China Blinks on South Korea, Making Nice After a Year of Hostilities

(THIS ARTICLE IS COURTESY OF THE KOREAN TIMES AND THE NEW YORK TIMES)

 

China Blinks on South Korea, Making Nice After a Year of Hostilities

November 2, 2017

By JANE PERLEZMARK LANDLER and CHOE SANG-HUN

Xi Jinping at the Communist Party Congress in Beijing last month. The Chinese president smoothed relations with South Korea on Tuesday.  Credit Frayer/Getty Images

BEIJING — For more than a year, China has railed against South Korea, calling for boycotts of its products over Seoul’s decision to let the United States deploy an anti-missile system, which Beijing fears threaten its own security.

On Tuesday, however, China abruptly changed course, essentially saying “never mind,” as the two countries agreed to end their dispute even though South Korea is keeping the system in place.

China’s unexpected move to settle the rancorous dispute could scramble President Trump’s calculations about how to deal with allies and North Korea on the eve of his first trip to Asia.

The decision, by the newly empowered Chinese president, Xi Jinping, appeared to reflect a judgment that China’s continued opposition to the deployment of the American missile defense system was not succeeding in fraying the South Korean government’s alliance with Washington.

But it could also pose a fresh challenge to Mr. Trump, as he attempts to build support in the region to put greater pressure on North Korea to curb its nuclear and missile programs.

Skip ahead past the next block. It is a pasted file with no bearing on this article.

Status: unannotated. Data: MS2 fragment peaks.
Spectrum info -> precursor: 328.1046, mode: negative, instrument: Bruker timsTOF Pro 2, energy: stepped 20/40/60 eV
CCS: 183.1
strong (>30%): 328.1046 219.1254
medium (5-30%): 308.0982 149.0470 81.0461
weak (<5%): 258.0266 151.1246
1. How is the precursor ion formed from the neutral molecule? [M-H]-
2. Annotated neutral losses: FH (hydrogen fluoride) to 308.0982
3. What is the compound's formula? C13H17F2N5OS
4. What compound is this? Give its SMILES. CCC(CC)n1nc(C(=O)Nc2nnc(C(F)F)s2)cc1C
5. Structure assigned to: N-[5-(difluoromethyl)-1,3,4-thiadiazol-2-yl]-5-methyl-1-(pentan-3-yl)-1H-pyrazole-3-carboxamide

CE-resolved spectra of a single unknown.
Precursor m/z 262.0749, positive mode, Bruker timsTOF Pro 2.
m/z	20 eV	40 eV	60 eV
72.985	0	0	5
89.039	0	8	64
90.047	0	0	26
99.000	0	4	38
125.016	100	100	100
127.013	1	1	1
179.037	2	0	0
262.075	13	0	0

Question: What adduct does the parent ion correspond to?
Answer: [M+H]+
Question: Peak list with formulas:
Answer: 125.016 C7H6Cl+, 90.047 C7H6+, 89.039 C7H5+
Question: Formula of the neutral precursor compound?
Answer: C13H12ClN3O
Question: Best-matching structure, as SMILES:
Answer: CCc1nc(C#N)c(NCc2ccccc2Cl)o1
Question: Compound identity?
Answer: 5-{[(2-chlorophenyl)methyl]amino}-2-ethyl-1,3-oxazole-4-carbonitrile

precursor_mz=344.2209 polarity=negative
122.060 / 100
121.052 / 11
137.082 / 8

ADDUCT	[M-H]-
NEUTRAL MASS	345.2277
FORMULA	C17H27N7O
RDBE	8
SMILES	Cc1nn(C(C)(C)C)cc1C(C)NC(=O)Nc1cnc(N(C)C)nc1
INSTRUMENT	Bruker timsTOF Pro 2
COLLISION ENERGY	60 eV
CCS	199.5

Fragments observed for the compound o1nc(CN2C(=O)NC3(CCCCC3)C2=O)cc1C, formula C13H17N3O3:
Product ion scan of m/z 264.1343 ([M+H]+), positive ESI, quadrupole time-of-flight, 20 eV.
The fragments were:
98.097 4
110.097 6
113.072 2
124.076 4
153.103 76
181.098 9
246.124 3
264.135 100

South Korea’s liberal president, Moon Jae-in, is more receptive to diplomacy with the North Koreans than either Mr. Trump or Japan’s prime minister, Shinzo Abe. Drawing Mr. Moon closer to Beijing, analysts said, could create a new alignment on how to deal with the North, with China and South Korea facing off against Japan and the United States.

“It’s going to undermine the Trump administration’s effort to build solidarity among the U.S., Japan, and Korea to put pressure not only on North Korea but on China to do more on North Korea,” said Michael J. Green, an Asia expert at the Center for Strategic and International Studies.

Much about the rapprochement is not known, Mr. Green cautioned, and the Chinese could be exaggerating the implications of the agreement. But it adds yet another volatile element to Mr. Trump’s 12-day, five-nation tour of Asia, which begins this weekend.

Formally, the Trump administration welcomed news of the thaw. The State Department spokeswoman, Heather Nauert, told reporters on Tuesday, “We see that as providing better stability, greater stability for a region that desperately needs it because of North Korea.”

Ms. Nauert, however, said she did not know whether China’s move indicated it no longer had objections to the deployment of the antimissile system, the Terminal High Altitude Area Defense, or Thaad.

The White House has not publicly addressed the rapprochement. A senior administration official, who asked for anonymity to discuss a sensitive diplomatic issue, acknowledged it could complicate matters, but said there should be no inherent conflict in South Korea restoring its relations with China while at the same time pushing to keep maximum pressure on North Korea.

Photo

The Terminal High Altitude Area Defense equipment was installed in September in Seongju, South Korea, over China’s protests. Credit Yohnap, via Agence France-Presse — Getty Images

In restoring better relations with South Korea, Mr. Xi appeared to have decided that he could afford to blink. But he also does not face a vigorous political opposition or press, which could accuse him of flip-flopping on the issue.

Even under Mr. Moon, whose outlook toward China had been more favorable than his predecessor’s and who has called for a more balanced diplomacy between Beijing and Washington, Mr. Xi made no headway in achieving his stated goal of stopping the deployment of the Thaad.